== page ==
University of Wisconsin-Eau Claire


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First Group of UW-Eau Claire Students
To Leave Soon for Study in South Africa

 MAILED:  June 17, 2004

EAU CLAIRE - University of Wisconsin-Eau Claire students interested in studying abroad during the summer have an exciting new destination option - Pietermaritzburg, South Africa. Thirteen students from a variety of disciplines, the first group from UW-Eau Claire to visit South Africa, will leave later this month and spend five weeks learning about a country and society in transition.

The students will fly into Durban and begin their experience at the Durban campus of the University of KwaZulu-Natal, where they will attend an orientation and tour the school and the city. They then will continue on to Pietermaritzburg, a modern city of 230,000 and the provincial headquarters of the KwaZulu-Natal region. They will live and take classes at the University of KwaZulu-Natal International School.

Dr. Karl Markgraf, director of the Center for International Education at UW-Eau Claire, visited the KwaZulu-Natal University campuses in both Durban and Pietermaritzburg last year when the CIE was first looking into arranging a study abroad opportunity in Africa. He said that a quality educational system, political stability, safety and good infrastructure, such as nearby hospitals, were among the prime factors he considered when choosing a location.

"South Africa quickly emerged as a country that had all that, and the KwaZulu-Natal region is one of the most beautiful, culturally diverse and interesting places I have ever visited," said Markgraf, noting that the area is home not only to the Zulu people and Afrikaners, but also to the largest population of Indians outside of India. "In addition, the program offered by the University of KwaZulu-Natal's international programs office fit well with UW-Eau Claire's curriculum and clearly offered a superb learning opportunity for our students."

Markgraf said he initially expected less interest in the new program, but he and the study abroad staff of the CIE were pleasantly surprised at the high number of students applying.

Kelly Pierce, Tomah, who is entering her junior year at UW-Eau Claire in the fall, said she knew the moment she read about the program that it was just what she was looking for in a study abroad experience. She is majoring in history with a political science minor for secondary education.

"I really feel like the time I am spending in making myself more conscious of the world around me will help to make me the best teacher I can be," said Pierce. "Even though I'm the one going to South Africa, I will have the ability to bring it back in the classroom for my students and share with them the things I have learned there."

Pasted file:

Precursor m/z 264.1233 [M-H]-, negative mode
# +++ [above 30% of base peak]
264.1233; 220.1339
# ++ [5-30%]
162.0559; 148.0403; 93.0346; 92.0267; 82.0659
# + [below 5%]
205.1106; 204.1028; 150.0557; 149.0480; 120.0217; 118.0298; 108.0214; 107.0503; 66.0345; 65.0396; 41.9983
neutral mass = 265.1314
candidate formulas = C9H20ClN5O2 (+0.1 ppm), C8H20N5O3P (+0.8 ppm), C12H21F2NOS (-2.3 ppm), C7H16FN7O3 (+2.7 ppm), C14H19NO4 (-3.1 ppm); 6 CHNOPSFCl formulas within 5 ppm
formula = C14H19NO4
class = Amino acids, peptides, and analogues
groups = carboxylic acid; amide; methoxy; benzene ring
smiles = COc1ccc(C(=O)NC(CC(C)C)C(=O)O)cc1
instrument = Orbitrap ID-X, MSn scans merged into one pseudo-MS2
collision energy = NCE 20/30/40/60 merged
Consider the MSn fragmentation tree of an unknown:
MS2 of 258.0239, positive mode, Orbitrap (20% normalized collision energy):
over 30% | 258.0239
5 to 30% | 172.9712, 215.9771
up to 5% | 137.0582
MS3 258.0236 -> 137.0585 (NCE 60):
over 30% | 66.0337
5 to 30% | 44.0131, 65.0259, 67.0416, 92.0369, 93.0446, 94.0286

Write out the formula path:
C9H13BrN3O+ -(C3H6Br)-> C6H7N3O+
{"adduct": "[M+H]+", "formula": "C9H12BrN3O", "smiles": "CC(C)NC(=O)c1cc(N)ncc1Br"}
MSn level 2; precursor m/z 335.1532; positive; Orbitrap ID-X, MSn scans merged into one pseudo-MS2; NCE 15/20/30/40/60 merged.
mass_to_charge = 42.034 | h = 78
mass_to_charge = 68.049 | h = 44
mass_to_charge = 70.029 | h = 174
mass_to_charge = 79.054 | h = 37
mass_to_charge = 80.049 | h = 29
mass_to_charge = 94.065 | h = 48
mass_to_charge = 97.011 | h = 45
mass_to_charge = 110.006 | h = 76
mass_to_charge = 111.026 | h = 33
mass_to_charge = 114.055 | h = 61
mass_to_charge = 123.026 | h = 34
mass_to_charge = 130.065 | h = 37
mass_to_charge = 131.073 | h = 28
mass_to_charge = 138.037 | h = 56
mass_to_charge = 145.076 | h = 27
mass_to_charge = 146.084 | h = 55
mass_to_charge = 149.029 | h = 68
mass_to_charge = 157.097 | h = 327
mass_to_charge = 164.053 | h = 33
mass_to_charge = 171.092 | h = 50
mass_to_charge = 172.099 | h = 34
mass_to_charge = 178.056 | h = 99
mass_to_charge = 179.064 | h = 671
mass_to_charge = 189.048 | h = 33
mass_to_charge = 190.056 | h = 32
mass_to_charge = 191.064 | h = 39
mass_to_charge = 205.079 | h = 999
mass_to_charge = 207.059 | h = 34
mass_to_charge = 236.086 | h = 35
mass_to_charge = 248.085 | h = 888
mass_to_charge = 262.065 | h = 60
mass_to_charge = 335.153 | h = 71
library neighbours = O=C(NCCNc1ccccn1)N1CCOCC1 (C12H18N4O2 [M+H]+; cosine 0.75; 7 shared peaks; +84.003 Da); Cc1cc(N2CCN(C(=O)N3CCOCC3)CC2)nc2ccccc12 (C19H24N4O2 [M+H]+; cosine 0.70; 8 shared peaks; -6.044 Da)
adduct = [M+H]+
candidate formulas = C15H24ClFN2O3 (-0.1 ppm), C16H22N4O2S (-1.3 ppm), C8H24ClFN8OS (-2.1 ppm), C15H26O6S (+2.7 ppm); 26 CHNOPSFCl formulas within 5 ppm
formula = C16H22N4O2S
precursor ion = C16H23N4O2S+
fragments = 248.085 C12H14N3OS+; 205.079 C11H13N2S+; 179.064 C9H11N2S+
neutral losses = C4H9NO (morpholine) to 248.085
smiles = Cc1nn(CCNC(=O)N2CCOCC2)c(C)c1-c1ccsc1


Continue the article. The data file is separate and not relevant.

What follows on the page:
Pierce is taking two three-credit classes: "Turbulent Times: KwaZulu-Natal from Earliest Days to Present" and "Policy Issues and Community Service." She is particularly excited about the community service course because it focuses on the skills needed for nation building. Pierce will work with an approved community organization to gain both practical and theoretical backgrounds in policy analysis.

"This course focuses on the necessary steps it takes to build a democracy where none previously existed," said Pierce. "This will be a real eye-opener and help me to better understand not only the politics in South Africa, but also the difficulties that Iraq is facing now that they are ready to adopt a new government."

Senior Rachael Adamski, an English literature major from Stevens Point, said she was simply attracted to the opportunity to study in Africa and is most interested in the third course being offered, "Zulu Language, Art, and Culture."

Melissa Quick, Plymouth, Minn., is entering her senior year and has a mass communications major, with an emphasis on public relations, and a history minor. Although she doesn't see this program as relating directly to her major, she said she expects the experience to be "amazing and eye-opening" and to bring "priceless insight and understanding to my life."

Quick said she was particularly attracted by the opportunity to travel and study in Africa in a safe and organized manner.

"I may never again get the chance to travel into this diverse and rich continent," Quick said.

Students participating in the South Africa program each take two of the three classes offered, all of which include lectures, seminars, field experiences, tours of historic sites and visits to rural areas of the country as well. The community service class can be used to meet UW-Eau Claire's service-learning requirement.

Applications for the summer 2005 program will be accepted beginning Sept. 1 of this year. The priority application deadline is Nov. 15.

For information on other requirements, costs and financial aid available, contact Colleen Marchwick, study abroad coordinator, at UW-Eau Claire's Center for International Education, (715) 836-4411, or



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 Judy Berthiaume, Director
UW-Eau Claire News Bureau
Schofield 201
(715) 836-4741

Updated: June 17, 2004